Something about the experience clicked this time. The leader was a college student who was kind and enthusiastic. The program had been revamped, and it was livable for me. I cleaned up a few bad habits (substituting brown rice and whole-wheat pasta for their white-flour equivalents). Since covid hadn’t yet shut down all the consignment shops, I became a regular customer: I’d buy a pair of jeans for $5, wear them until they were too big, bring them back for consignment, and buy another $5 pair in my new size. Over the next year, I lost 45 lbs.; then, I went for another five so I could say I’d lost 50 lbs. by my fiftieth birthday.
For two years, I kept the weight off. Gradually, though, the pounds began to creep back. Too gradually: nobody notices a one-pound gain in a month. On the other hand, when that happens every month for an entire year, you’re up 12 lbs., and it’s time to pay attention.
It didn’t help that shortly after I’d reached my goal weight, Weight Watchers completely revamped their program. The new leader insisted it was fabulous, an improvement based on science that would make life easier for all of us. For me, it was awful. Nearly all the good habits I’d developed had to be tossed to fit the updated rubrick. Worse, the new plan was far too strict, and I couldn’t stick to it. (Apparently I wasn’t the only one, because the next year, they changed it again.)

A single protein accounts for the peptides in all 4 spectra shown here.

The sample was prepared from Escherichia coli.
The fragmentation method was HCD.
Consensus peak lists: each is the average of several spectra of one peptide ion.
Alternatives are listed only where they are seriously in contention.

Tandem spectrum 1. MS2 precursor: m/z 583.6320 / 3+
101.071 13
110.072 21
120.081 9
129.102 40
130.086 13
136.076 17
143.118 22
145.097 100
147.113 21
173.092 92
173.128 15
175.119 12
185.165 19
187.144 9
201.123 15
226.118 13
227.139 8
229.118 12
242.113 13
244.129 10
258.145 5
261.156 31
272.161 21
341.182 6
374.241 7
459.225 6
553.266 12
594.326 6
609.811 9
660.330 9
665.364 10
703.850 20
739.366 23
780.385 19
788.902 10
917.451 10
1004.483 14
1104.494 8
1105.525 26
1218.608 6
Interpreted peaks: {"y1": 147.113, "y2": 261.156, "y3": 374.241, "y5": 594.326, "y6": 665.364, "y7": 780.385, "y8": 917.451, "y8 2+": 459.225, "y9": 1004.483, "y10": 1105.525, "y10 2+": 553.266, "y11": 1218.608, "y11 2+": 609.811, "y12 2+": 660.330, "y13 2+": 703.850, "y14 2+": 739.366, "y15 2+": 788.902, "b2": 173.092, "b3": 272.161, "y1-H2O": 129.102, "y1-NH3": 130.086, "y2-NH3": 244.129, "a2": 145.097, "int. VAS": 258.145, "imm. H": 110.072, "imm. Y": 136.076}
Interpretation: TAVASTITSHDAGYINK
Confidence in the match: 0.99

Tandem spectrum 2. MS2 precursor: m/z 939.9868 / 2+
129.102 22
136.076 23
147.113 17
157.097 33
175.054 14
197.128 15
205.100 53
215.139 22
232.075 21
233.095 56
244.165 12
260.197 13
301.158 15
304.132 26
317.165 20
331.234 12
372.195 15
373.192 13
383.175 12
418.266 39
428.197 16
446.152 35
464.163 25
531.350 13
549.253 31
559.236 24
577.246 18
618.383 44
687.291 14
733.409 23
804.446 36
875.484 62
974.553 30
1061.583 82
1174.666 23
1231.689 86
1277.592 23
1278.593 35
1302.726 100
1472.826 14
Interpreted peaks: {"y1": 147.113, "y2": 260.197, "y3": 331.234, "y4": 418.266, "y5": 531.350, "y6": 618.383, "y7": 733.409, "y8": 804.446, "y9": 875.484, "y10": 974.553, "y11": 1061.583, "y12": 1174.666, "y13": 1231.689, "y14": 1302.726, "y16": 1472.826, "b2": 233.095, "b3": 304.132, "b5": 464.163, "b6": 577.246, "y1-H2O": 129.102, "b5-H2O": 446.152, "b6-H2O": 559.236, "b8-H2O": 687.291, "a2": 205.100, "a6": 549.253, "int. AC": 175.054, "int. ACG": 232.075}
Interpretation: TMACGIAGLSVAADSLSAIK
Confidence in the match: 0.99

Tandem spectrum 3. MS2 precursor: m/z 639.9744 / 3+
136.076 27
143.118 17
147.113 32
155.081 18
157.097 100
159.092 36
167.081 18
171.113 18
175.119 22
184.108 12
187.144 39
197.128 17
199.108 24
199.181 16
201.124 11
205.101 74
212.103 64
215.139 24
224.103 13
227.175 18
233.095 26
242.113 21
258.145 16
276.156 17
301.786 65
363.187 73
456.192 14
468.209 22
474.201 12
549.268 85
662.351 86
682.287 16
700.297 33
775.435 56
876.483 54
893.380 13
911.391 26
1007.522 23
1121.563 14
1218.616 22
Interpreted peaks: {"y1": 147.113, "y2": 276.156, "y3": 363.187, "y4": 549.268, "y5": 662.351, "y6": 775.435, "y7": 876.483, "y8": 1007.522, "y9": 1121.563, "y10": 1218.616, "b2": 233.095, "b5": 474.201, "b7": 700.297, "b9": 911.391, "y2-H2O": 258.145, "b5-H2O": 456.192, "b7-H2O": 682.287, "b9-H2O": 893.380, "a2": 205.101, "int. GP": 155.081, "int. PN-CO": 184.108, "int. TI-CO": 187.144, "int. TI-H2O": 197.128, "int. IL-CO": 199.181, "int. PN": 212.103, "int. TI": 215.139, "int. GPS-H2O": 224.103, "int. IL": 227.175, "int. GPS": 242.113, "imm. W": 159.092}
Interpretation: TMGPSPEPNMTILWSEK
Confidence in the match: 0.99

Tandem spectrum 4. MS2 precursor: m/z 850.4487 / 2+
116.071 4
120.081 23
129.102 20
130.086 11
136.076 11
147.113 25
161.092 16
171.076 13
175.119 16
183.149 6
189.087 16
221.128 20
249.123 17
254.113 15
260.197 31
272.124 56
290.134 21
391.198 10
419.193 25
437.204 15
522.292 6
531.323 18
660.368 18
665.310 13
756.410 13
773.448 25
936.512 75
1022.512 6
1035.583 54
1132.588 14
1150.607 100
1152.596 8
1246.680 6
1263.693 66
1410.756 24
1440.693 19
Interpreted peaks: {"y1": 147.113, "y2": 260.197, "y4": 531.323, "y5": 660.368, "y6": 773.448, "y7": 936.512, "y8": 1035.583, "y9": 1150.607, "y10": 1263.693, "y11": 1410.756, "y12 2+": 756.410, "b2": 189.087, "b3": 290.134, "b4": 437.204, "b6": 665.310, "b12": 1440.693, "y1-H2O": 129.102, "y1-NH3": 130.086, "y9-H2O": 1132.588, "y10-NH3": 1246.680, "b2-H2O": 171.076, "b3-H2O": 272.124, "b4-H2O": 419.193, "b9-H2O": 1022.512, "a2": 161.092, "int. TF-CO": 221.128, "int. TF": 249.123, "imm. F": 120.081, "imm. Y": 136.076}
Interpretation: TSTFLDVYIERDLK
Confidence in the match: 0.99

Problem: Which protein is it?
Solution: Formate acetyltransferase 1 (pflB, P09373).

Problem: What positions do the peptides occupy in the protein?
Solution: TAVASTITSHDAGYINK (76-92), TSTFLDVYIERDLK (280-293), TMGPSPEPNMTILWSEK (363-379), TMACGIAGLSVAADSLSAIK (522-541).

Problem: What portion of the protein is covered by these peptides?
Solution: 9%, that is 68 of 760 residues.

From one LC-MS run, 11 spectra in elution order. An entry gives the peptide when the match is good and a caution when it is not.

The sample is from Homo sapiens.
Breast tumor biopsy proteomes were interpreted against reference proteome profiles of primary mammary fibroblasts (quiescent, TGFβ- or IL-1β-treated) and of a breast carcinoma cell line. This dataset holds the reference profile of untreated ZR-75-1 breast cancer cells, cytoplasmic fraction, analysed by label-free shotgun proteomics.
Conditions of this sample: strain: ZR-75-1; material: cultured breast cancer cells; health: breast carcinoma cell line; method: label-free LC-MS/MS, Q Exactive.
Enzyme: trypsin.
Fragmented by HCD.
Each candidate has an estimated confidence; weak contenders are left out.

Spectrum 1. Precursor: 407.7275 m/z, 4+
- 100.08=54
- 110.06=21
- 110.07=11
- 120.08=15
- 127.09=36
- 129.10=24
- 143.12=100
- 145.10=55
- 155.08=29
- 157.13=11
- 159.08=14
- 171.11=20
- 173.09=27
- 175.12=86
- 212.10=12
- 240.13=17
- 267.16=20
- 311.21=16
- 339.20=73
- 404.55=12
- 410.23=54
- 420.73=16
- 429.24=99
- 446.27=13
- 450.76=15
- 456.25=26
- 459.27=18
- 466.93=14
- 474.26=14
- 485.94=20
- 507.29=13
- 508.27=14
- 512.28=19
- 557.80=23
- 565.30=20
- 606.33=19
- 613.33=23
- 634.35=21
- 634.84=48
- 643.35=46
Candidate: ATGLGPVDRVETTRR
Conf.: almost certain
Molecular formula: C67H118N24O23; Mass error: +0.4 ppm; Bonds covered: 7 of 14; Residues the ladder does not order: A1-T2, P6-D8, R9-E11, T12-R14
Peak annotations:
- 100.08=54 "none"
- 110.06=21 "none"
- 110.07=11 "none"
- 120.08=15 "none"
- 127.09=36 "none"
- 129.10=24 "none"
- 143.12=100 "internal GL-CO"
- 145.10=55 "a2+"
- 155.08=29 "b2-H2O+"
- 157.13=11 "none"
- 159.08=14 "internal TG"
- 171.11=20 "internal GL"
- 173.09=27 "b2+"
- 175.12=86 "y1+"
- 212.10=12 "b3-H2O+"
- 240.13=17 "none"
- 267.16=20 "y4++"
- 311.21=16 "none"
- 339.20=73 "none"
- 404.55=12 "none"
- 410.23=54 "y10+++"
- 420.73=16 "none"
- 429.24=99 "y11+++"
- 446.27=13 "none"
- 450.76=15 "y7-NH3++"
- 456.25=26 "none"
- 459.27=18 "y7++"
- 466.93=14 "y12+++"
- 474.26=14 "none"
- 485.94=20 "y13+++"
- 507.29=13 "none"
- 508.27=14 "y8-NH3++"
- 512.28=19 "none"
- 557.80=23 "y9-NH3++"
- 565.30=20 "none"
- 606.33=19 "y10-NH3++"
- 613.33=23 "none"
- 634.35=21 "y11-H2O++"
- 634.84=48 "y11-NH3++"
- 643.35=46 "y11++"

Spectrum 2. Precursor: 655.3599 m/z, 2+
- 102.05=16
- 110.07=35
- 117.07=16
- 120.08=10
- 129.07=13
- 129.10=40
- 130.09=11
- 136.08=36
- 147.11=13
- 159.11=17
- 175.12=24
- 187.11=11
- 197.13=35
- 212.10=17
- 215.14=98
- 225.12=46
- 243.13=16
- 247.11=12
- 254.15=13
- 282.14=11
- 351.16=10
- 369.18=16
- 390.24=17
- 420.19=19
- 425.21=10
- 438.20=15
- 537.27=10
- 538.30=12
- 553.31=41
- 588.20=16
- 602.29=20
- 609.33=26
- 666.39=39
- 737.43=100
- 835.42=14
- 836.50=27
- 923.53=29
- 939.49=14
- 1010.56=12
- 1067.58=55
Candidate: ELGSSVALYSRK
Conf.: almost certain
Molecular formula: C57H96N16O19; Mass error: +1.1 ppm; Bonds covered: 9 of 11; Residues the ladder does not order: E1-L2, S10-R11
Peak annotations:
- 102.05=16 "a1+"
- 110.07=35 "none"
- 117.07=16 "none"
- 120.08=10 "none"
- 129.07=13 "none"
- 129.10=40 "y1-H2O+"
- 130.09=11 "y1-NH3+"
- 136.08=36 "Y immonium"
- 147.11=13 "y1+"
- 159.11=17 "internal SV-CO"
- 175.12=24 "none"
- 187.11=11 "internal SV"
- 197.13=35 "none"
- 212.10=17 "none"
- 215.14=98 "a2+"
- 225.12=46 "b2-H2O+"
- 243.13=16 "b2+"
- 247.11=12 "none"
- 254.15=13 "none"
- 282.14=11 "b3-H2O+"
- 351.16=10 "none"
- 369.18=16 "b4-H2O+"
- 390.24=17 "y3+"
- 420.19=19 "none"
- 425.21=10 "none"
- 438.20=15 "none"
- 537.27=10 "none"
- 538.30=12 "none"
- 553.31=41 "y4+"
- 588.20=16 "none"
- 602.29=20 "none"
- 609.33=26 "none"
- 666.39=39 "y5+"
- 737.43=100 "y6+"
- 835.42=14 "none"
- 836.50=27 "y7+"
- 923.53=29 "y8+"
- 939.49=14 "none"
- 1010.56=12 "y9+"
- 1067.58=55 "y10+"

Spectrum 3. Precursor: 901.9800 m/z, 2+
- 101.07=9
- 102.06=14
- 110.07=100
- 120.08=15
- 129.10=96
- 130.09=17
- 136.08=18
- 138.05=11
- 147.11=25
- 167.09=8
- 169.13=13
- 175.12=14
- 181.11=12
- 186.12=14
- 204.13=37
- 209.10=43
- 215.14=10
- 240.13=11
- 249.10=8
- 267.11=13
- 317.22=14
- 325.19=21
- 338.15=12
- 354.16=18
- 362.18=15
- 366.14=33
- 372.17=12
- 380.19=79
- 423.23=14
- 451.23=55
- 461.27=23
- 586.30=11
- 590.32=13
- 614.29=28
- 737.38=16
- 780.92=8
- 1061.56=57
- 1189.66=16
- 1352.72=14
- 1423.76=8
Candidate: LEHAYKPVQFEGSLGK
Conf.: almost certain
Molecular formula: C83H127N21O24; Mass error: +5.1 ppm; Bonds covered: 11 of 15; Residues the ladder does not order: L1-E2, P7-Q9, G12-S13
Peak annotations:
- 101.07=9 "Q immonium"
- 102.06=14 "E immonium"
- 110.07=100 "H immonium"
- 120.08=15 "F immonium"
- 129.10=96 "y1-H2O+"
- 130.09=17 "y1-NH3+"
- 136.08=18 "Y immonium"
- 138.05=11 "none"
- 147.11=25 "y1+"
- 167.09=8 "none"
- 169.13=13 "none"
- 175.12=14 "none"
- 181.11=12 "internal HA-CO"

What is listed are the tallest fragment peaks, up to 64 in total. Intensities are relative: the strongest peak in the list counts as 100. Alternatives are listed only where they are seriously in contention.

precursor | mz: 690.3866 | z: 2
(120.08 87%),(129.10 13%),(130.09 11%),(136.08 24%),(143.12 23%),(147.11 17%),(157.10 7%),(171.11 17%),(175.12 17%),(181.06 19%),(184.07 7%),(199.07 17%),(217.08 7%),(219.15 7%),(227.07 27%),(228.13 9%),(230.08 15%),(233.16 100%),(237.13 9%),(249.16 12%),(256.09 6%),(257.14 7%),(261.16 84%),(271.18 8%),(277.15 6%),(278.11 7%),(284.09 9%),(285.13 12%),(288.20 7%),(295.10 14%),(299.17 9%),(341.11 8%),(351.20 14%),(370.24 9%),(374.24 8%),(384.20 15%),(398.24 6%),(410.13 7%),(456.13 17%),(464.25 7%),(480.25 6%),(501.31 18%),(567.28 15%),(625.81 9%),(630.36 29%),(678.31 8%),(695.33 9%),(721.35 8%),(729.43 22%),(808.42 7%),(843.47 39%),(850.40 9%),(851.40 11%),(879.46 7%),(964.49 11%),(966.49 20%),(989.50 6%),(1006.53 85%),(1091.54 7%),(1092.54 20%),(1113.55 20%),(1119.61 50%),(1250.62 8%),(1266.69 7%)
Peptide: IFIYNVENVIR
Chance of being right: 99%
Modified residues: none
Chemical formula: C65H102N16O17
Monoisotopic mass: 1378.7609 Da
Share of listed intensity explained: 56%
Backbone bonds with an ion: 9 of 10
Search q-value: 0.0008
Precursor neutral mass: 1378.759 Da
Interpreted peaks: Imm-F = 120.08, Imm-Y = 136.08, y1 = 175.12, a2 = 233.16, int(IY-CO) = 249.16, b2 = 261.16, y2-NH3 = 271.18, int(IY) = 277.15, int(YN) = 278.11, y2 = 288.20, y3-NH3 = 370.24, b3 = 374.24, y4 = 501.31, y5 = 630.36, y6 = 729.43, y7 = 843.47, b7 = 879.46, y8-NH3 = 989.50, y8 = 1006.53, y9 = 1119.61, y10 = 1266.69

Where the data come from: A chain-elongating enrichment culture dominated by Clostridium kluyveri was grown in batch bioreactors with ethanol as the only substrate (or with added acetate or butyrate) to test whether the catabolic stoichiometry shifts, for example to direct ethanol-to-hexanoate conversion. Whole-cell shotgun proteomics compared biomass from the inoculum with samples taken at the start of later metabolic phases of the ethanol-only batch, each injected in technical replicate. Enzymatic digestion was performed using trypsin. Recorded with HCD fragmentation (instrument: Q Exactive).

For a few years, I went to meetings with a friend, which helped both of us to stay on track. I needed all the help I could get. Maintaining my goal weight—and then, trying to get back to my goal weight—became a constant struggle that wasn’t helped by the company’s annual change-up of the program. (They always claimed the program was now much better, but it never was.) Finally, I just canceled my membership and coasted.